Fulling Mill fly designer Joe Goodspeed share his expert knowledge of fly fishing for Muskie and what makes this powerful predator go after its prey.

“Muskies are a freshwater predator with excellent vision and an extremely sensitive lateral line that detects vibrations in the water. While the musky can see things above and on the sides of its body, the lateral line allows a musky to detect the vibration pattern from everything in the water in all directions. This allows a musky to “feel” things in a larger area than they can see, and plays a more significant role than sight when feeding in stained water.

The lateral line allows a musky to feel things in every direction, so a musky is sensing the vibration pattern of baitfish and larger fish in its surrounding area all the time. Think of what we hear with our ears in a rainforest – a constant array of noises coming from all kinds of birds and animals and insects near and far. A musky hears/feels a constant array of “noise” from anything moving in the water in the surrounding vicinity. The vast majority of this noise vibration comes from healthy fish and other creatures, moving in normal patterns without signs of distress.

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When something behaves erratically in the water, an irregular vibration pattern quickly alerts predator fish in the vicinity of a potential feeding opportunity. Anglers frequently see evidence of this when a predator fish attacks or reacts to a gamefish that has been hooked. The healthy gamefish would be a poor feeding opportunity for the predator (prior to being hooked), but suddenly becomes an exciting feeding opportunity. A different example would be a wounded minnow swimming in an irregular manner. If a school of 100 minnows was swimming behind a musky (out of view), and one of them was swimming irregular due to injury, a musky could detect the potential feeding opportunity.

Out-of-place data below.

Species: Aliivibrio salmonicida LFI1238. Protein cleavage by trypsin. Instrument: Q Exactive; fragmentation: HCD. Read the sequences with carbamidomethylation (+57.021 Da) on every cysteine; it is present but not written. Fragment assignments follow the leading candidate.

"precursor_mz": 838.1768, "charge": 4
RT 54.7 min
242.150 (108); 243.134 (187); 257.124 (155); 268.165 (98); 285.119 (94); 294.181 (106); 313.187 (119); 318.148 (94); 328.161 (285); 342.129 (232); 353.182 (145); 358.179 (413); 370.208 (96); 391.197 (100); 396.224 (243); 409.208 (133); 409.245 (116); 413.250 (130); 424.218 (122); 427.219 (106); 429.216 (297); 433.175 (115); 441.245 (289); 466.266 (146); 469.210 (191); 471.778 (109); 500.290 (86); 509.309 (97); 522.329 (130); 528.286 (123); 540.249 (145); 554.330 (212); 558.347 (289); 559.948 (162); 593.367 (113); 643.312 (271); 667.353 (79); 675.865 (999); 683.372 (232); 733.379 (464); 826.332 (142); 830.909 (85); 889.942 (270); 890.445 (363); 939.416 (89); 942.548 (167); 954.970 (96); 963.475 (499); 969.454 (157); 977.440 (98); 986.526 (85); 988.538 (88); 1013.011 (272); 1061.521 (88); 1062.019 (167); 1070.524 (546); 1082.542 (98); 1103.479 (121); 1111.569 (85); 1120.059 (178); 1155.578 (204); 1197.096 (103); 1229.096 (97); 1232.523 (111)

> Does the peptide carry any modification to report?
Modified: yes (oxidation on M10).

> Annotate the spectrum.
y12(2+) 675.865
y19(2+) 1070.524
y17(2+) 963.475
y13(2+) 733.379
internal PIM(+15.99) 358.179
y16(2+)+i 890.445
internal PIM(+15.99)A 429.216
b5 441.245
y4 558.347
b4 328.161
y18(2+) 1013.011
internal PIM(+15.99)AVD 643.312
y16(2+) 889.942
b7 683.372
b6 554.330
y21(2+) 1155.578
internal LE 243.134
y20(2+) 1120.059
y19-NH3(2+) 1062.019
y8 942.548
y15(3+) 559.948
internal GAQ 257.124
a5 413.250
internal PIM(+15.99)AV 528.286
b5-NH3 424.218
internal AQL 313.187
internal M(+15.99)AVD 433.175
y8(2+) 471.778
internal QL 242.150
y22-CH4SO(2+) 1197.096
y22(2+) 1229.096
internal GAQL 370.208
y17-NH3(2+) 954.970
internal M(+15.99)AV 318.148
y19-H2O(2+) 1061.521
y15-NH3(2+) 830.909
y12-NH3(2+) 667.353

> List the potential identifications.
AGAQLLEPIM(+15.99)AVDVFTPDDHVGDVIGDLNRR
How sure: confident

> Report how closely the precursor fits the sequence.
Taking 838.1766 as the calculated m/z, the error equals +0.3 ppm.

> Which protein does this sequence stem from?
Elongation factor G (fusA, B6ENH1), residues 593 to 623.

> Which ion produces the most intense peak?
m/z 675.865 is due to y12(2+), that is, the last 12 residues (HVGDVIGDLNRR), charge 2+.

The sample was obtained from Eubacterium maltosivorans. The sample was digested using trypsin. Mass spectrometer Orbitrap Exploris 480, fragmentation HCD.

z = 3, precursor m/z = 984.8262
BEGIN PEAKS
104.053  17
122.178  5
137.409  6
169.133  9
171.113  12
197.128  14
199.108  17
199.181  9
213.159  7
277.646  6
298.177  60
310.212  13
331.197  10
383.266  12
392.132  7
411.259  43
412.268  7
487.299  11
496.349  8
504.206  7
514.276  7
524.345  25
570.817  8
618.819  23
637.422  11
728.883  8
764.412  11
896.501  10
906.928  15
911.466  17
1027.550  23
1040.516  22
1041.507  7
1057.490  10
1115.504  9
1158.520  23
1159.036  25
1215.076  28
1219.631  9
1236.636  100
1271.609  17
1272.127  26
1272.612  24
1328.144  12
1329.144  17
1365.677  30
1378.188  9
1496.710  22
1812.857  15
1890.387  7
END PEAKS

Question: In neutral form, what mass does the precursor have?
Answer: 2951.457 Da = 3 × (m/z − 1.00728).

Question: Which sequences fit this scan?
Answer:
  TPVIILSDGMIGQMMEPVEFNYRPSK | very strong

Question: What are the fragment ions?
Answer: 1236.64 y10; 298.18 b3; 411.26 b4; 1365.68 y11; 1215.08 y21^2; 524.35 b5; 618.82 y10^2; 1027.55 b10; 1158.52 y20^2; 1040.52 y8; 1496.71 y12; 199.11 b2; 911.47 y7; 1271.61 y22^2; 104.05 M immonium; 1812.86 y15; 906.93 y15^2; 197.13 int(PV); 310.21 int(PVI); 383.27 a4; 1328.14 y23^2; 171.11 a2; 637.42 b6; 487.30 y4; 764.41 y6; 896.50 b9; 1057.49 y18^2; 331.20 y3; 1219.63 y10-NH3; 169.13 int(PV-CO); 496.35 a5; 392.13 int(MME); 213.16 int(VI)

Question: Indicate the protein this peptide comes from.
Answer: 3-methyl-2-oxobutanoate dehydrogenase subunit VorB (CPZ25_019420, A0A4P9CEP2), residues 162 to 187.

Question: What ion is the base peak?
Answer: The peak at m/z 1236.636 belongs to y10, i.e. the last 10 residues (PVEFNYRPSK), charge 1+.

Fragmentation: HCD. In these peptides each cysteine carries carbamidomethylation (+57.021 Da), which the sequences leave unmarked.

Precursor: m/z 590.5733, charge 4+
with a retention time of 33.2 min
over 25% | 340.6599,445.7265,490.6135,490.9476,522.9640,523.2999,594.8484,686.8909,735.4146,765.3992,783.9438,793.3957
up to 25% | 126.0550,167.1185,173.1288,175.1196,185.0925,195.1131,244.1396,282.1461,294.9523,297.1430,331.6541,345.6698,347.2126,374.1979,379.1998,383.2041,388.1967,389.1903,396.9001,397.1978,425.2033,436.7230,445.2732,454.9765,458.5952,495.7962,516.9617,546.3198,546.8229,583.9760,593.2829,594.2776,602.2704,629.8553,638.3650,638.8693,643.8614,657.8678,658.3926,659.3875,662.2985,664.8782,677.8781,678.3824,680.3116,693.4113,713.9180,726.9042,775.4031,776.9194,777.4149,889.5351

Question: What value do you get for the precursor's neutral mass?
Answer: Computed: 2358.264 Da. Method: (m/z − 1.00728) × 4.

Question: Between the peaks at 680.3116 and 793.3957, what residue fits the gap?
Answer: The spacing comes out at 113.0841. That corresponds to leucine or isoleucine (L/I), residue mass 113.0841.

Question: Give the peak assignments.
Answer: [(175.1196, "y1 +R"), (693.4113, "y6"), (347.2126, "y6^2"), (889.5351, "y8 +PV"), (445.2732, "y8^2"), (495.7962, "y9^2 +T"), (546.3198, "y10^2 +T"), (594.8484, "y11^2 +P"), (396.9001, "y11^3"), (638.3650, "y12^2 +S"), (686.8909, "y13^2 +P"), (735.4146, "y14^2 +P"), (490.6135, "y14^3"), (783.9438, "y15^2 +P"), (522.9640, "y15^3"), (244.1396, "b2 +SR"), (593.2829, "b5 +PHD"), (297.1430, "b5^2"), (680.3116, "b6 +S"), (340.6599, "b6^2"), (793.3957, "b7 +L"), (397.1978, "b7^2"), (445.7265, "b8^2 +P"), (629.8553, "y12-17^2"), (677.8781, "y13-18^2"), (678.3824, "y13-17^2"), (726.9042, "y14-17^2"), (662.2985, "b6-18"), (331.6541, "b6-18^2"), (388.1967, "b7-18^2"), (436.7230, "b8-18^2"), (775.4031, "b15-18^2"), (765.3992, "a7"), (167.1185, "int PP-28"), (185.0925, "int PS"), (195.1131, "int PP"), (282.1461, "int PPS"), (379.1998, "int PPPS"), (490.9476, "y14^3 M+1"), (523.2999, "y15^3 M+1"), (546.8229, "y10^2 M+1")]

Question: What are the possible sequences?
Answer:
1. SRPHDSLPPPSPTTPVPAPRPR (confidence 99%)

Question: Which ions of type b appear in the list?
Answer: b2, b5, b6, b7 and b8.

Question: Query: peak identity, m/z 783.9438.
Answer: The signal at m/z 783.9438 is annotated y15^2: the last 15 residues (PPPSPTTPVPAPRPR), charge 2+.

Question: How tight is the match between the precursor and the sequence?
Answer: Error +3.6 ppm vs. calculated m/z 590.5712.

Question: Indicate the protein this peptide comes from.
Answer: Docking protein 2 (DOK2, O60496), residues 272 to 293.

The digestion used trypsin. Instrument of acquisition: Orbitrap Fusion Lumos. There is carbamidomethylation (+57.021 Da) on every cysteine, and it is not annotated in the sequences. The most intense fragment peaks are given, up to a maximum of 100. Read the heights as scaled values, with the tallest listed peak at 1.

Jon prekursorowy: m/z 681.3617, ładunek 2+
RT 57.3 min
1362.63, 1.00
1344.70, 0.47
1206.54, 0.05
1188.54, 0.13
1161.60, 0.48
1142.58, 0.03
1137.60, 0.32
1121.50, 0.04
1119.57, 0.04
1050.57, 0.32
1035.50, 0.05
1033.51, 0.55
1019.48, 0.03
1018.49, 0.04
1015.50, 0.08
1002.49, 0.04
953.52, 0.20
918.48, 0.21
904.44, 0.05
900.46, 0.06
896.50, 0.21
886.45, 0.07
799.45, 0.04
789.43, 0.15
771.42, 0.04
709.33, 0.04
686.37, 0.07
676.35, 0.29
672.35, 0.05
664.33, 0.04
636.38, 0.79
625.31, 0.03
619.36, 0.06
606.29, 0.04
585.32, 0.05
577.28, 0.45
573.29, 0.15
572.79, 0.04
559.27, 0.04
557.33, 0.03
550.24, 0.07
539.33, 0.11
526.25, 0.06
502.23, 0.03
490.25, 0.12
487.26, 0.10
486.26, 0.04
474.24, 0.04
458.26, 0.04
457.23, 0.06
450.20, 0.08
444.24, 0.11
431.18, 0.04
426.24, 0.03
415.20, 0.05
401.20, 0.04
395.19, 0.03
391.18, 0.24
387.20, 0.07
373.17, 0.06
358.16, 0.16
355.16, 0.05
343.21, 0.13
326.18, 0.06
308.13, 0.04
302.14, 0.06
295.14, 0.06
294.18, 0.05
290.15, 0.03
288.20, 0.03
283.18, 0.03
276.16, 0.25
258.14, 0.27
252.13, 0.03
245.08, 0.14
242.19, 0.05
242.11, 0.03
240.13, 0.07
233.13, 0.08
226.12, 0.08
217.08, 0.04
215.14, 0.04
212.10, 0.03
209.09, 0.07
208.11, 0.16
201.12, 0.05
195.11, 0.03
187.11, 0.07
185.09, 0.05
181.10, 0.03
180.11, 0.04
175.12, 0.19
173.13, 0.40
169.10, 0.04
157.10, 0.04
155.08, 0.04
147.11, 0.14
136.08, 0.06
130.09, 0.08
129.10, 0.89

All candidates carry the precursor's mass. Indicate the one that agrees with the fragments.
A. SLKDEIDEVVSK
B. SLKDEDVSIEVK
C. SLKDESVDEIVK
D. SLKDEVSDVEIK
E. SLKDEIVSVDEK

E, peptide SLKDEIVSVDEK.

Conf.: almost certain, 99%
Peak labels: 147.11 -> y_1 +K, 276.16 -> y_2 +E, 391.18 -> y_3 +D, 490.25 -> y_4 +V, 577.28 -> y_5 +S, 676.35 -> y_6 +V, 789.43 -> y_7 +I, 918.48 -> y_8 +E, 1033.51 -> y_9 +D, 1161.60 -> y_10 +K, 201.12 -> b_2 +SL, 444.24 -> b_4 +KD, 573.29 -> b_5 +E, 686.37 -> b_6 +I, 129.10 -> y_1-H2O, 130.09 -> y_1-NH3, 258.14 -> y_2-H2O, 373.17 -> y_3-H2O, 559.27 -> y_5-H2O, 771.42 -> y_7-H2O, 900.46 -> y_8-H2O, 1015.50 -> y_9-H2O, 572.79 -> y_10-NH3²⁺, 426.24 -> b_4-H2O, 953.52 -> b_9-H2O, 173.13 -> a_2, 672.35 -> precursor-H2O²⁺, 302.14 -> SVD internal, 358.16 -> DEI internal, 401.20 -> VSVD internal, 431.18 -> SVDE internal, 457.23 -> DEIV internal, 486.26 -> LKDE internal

A clever angler can harness an understanding of the musky’s lateral line and predatory instinct to help catch more muskies on flies. Two important questions to consider when tying or selecting a fly to purchase would be: “Will a musky easily sense the vibration pattern my fly creates?” and “Will a musky be excited by the vibration pattern my fly creates?” Vibration profile is dictated by the size of the surface area pushing against the water, the porosity of that surface, the mass (density) of the total fly, and to a lesser degree by the action of the fly.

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Flies with small, streamlined heads minimize the vibration profile of the fly — even if they have multiple sections and a jointed action. These flies rely on visual cues to initiate strikes, limiting their success. Flies with larger uniform heads (like a Buford style spun deer hair head, flex tubing head, stacked dubbing, silicone) produce a significant vibration thump like a healthy living item moving through the water. These patterns are more effective than the former style mentioned, because the predator can feel and see them – but they don’t create the erratic vibrations that really excite a predator.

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Flies tied with irregular shaped heads (Flat head musky sucker) move in an unpredictable pattern, producing a unique vibration pattern that begs for a closer look from any predator in the vicinity. Using complex shape flies like this allows an angler to cover a larger area with less effort, and to get the attention of lazy old muskies that look for the easiest feeding opportunities. Changing the shape of the fly head changes much more than the appearance of the fly!”

Click here to check out Joe’s Fulling Mill Muskie fly selection.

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